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‘First in war, first in peace, and first in the hearts of his countrymen’

The title of this post is a quote by Light Horse Harry Lee [father of Robert E. Lee] and a Revolutionary War hero that was offered in Resolutions presented to the United States’ House of Representatives, on the Death of Washington, December, 1799. Of course he was also the man who called Washington, “that dark, designing, sordid, ambitious, vain, proud, arrogant, and vindictive knave.” The one thing certain about Washington is that he was as complex as any politician and it is finally only the fact that he was an officer and a gentleman long before he was a politician that allowed him to rise to the rank of statesman.

The problem with Furstenberg’s book is that he apparently takes Parson Weems at face value and tries to substitute pious editorials for the facts. There are texts full of grand ideas like the Declaration of Independence, although nobody seems to pay any attention to the litany of villanies of the state contained therein, and then there are practical documents of state like the Constitution [sans amendments] that spell out very specifically what the relationship of the state and federal government will be.

It is instructive to realize that George Washington DID NOT sign the Declaration of Independence [he was not a member of the congress considering the document] but he was instrumental in the drafting, ratification and implementation of the Constitution. H. L. Mencken in Pater Patria gives us a succinct view of one of the greatest founders and if its seems irreverent that does not detract from its accuracy.

If George Washington were alive today, what a shining mark he would be for the whole camorra of uplifters, forward-lookers and professional patriots! He was the Rockefeller of his time, the richest man in the United States, a promoter of stock companies, a land-grabber, an exploiter of mines and timber. He was a bitter opponent of foreign alliances, and denounced their evils in harsh, specific terms. He had a liking for all forthright and pugnacious men, and a contempt for lawyers, schoolmasters and all other such obscurantists. He was not pious. He drank whisky whenever he felt chilly, and kept a jug of it handy. He knew far more profanity than Scripture, and used and enjoyed it more. He had no belief in the infallible wisdom of the common people, but regarded them as inflammatory dolts, and tried to save the republic from them. He advocated no sure cure for all the sorrows of the world, and doubted that such a panacea existed. He took no interest in the private morals of his neighbors.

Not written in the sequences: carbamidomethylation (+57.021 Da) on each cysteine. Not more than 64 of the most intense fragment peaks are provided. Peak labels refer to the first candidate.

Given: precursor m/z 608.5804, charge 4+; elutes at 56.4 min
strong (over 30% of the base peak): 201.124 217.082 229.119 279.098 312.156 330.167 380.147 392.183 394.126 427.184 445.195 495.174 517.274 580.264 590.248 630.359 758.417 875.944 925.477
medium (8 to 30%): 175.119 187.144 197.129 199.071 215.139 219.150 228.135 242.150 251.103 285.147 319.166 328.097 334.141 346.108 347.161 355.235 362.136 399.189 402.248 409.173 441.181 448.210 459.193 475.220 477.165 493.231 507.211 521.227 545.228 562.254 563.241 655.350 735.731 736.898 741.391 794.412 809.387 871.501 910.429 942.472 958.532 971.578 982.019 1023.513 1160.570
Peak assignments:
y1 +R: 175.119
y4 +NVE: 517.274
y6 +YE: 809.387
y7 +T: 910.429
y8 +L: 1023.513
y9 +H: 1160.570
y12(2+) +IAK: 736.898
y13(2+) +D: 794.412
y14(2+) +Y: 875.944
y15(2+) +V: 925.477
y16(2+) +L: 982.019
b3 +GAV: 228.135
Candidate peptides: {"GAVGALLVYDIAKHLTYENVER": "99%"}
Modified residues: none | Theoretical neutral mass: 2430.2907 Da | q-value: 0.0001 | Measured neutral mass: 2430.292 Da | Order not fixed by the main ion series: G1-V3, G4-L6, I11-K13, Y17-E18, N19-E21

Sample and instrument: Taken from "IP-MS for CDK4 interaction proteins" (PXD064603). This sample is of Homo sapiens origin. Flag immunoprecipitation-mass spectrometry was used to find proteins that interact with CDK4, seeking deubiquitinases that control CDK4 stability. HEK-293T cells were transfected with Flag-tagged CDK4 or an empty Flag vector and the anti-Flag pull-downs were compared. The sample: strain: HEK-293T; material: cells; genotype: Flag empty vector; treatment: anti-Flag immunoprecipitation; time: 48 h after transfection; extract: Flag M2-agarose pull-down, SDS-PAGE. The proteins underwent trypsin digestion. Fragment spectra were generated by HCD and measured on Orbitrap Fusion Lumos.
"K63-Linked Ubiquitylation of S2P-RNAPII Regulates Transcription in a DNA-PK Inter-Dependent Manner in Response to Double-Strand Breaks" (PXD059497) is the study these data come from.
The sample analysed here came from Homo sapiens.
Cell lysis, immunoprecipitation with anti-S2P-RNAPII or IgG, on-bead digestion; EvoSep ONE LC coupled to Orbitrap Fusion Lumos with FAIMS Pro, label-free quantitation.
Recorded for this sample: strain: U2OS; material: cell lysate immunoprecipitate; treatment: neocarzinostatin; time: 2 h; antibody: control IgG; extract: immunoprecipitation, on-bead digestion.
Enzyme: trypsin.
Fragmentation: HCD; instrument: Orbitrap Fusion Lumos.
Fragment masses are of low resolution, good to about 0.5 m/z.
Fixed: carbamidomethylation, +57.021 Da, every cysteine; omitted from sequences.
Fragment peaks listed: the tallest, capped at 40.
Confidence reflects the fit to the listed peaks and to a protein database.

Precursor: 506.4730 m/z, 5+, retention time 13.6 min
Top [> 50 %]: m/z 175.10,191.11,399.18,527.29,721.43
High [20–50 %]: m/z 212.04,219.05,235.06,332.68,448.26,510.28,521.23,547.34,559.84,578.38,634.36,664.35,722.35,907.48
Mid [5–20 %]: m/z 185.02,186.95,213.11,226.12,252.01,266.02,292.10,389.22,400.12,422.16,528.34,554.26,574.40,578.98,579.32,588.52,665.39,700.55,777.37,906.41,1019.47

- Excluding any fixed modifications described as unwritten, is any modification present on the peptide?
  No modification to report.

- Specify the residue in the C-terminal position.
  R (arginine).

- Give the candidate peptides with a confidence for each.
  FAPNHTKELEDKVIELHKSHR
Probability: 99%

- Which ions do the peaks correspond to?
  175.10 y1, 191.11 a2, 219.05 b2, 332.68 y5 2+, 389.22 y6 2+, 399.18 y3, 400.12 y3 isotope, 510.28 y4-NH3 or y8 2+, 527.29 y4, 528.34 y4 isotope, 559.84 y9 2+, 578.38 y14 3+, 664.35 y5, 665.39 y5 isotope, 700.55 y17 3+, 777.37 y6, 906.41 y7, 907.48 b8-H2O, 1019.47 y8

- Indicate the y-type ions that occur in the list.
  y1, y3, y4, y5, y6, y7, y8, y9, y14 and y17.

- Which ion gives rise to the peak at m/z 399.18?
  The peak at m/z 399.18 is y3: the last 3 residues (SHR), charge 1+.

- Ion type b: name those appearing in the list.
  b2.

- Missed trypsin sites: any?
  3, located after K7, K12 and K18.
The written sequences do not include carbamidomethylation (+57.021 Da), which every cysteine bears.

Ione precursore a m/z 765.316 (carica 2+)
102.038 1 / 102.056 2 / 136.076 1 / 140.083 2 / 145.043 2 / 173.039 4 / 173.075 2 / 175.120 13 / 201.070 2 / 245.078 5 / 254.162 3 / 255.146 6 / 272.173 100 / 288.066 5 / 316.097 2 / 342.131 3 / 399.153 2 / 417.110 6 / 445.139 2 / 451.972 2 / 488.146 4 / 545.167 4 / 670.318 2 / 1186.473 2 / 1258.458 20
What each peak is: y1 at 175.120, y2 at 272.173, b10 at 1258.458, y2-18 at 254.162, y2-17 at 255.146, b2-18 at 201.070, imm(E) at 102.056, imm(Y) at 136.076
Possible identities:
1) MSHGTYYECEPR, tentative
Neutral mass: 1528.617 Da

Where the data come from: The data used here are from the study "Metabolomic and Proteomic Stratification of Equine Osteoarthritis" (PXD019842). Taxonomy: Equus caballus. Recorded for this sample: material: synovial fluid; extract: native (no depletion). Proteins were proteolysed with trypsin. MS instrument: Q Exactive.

Inhabiting These States today, George would be ineligible for any office of honor or profit. The Senate would never dare confirm him; the President would not think of nominating him. He would be on trial in all the yellow journals for belonging to the Invisible Government, the Hell Hounds of Plutocracy, the Money Power, the Interests. The Sherman Act would have him in its toils; he would be under indictment by every grand jury south of the Potomac; the triumphant prohibitionists of his native state would be denouncing him (he had a still at Mount Vernon) as a debaucher of youth, a recruiting officer for insane asylums, a poisoner of the home. The suffragettes would be on his trail, with sentinels posted all along the Accotink road. The initiators and referendors would be bawling for his blood. The young college men of the Nation and the New Republic would be lecturing him weekly. He would be used to scare children in Kansas and Arkansas. The chautauquas would shiver whenever his name was mentioned….

And what a chance there would be for that ambitious young district attorney who thought to shadow him on his peregrinations – and grab him under the Mann Act!